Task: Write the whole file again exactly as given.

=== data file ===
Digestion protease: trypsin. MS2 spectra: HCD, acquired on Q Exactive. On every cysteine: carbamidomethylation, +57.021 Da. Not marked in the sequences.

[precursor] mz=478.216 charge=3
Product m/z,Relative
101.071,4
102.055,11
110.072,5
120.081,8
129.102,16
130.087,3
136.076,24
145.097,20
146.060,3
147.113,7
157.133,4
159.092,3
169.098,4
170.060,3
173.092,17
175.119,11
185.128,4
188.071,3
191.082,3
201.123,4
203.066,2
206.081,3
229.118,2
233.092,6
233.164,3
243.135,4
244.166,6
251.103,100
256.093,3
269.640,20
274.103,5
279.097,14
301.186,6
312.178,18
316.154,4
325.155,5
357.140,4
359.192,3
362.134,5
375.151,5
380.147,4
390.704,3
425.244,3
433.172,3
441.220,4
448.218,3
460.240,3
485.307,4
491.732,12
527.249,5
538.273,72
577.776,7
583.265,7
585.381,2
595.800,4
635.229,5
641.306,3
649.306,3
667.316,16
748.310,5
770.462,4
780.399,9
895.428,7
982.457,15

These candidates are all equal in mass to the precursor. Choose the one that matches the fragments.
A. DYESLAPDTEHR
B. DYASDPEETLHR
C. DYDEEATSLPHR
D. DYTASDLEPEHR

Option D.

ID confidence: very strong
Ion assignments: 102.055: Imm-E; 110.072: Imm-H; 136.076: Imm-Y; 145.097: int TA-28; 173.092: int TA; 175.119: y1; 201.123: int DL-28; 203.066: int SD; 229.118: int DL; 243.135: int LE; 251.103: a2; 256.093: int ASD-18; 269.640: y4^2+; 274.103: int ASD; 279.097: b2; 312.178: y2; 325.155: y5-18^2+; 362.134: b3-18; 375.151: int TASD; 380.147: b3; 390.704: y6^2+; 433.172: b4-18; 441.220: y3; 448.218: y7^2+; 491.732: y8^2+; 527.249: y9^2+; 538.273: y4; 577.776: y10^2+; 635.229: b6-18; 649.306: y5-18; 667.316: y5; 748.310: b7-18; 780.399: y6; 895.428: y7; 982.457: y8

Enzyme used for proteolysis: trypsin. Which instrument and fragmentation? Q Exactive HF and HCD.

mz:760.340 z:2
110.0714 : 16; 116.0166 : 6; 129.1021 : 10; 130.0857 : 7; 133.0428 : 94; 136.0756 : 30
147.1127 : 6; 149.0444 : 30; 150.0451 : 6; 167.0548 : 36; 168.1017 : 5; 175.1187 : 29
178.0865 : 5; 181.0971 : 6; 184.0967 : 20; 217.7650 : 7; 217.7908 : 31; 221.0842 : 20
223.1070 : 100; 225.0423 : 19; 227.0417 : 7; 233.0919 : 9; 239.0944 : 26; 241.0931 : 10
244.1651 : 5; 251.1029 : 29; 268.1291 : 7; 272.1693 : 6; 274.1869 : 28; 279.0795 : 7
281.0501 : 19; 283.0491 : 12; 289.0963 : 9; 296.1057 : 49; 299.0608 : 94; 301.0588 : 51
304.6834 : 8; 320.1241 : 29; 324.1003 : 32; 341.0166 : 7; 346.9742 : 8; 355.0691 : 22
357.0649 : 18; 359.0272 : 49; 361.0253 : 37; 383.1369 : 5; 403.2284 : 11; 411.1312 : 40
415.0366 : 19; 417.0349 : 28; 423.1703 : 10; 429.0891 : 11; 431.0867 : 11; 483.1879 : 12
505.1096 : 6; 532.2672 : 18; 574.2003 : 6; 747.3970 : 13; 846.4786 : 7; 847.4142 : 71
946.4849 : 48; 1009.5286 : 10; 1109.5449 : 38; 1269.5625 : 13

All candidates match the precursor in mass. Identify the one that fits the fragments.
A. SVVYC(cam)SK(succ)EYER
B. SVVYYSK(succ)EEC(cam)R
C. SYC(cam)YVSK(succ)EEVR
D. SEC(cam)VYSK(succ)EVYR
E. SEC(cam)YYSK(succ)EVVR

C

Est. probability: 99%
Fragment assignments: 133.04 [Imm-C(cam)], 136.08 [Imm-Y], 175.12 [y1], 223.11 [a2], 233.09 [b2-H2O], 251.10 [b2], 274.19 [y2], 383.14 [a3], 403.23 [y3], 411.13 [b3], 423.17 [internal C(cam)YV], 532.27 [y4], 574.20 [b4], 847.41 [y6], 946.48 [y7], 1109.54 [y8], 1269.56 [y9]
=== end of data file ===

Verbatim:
Digestion protease: trypsin. MS2 spectra: HCD, acquired on Q Exactive. On every cysteine: carbamidomethylation, +57.021 Da. Not marked in the sequences.

[precursor] mz=478.216 charge=3
Product m/z,Relative
101.071,4
102.055,11
110.072,5
120.081,8
129.102,16
130.087,3
136.076,24
145.097,20
146.060,3
147.113,7
157.133,4
159.092,3
169.098,4
170.060,3
173.092,17
175.119,11
185.128,4
188.071,3
191.082,3
201.123,4
203.066,2
206.081,3
229.118,2
233.092,6
233.164,3
243.135,4
244.166,6
251.103,100
256.093,3
269.640,20
274.103,5
279.097,14
301.186,6
312.178,18
316.154,4
325.155,5
357.140,4
359.192,3
362.134,5
375.151,5
380.147,4
390.704,3
425.244,3
433.172,3
441.220,4
448.218,3
460.240,3
485.307,4
491.732,12
527.249,5
538.273,72
577.776,7
583.265,7
585.381,2
595.800,4
635.229,5
641.306,3
649.306,3
667.316,16
748.310,5
770.462,4
780.399,9
895.428,7
982.457,15

These candidates are all equal in mass to the precursor. Choose the one that matches the fragments.
A. DYESLAPDTEHR
B. DYASDPEETLHR
C. DYDEEATSLPHR
D. DYTASDLEPEHR

Option D.

ID confidence: very strong
Ion assignments: 102.055: Imm-E; 110.072: Imm-H; 136.076: Imm-Y; 145.097: int TA-28; 173.092: int TA; 175.119: y1; 201.123: int DL-28; 203.066: int SD; 229.118: int DL; 243.135: int LE; 251.103: a2; 256.093: int ASD-18; 269.640: y4^2+; 274.103: int ASD; 279.097: b2; 312.178: y2; 325.155: y5-18^2+; 362.134: b3-18; 375.151: int TASD; 380.147: b3; 390.704: y6^2+; 433.172: b4-18; 441.220: y3; 448.218: y7^2+; 491.732: y8^2+; 527.249: y9^2+; 538.273: y4; 577.776: y10^2+; 635.229: b6-18; 649.306: y5-18; 667.316: y5; 748.310: b7-18; 780.399: y6; 895.428: y7; 982.457: y8

Enzyme used for proteolysis: trypsin. Which instrument and fragmentation? Q Exactive HF and HCD.

mz:760.340 z:2
110.0714 : 16; 116.0166 : 6; 129.1021 : 10; 130.0857 : 7; 133.0428 : 94; 136.0756 : 30
147.1127 : 6; 149.0444 : 30; 150.0451 : 6; 167.0548 : 36; 168.1017 : 5; 175.1187 : 29
178.0865 : 5; 181.0971 : 6; 184.0967 : 20; 217.7650 : 7; 217.7908 : 31; 221.0842 : 20
223.1070 : 100; 225.0423 : 19; 227.0417 : 7; 233.0919 : 9; 239.0944 : 26; 241.0931 : 10
244.1651 : 5; 251.1029 : 29; 268.1291 : 7; 272.1693 : 6; 274.1869 : 28; 279.0795 : 7
281.0501 : 19; 283.0491 : 12; 289.0963 : 9; 296.1057 : 49; 299.0608 : 94; 301.0588 : 51
304.6834 : 8; 320.1241 : 29; 324.1003 : 32; 341.0166 : 7; 346.9742 : 8; 355.0691 : 22
357.0649 : 18; 359.0272 : 49; 361.0253 : 37; 383.1369 : 5; 403.2284 : 11; 411.1312 : 40
415.0366 : 19; 417.0349 : 28; 423.1703 : 10; 429.0891 : 11; 431.0867 : 11; 483.1879 : 12
505.1096 : 6; 532.2672 : 18; 574.2003 : 6; 747.3970 : 13; 846.4786 : 7; 847.4142 : 71
946.4849 : 48; 1009.5286 : 10; 1109.5449 : 38; 1269.5625 : 13

All candidates match the precursor in mass. Identify the one that fits the fragments.
A. SVVYC(cam)SK(succ)EYER
B. SVVYYSK(succ)EEC(cam)R
C. SYC(cam)YVSK(succ)EEVR
D. SEC(cam)VYSK(succ)EVYR
E. SEC(cam)YYSK(succ)EVVR

C

Est. probability: 99%
Fragment assignments: 133.04 [Imm-C(cam)], 136.08 [Imm-Y], 175.12 [y1], 223.11 [a2], 233.09 [b2-H2O], 251.10 [b2], 274.19 [y2], 383.14 [a3], 403.23 [y3], 411.13 [b3], 423.17 [internal C(cam)YV], 532.27 [y4], 574.20 [b4], 847.41 [y6], 946.48 [y7], 1109.54 [y8], 1269.56 [y9]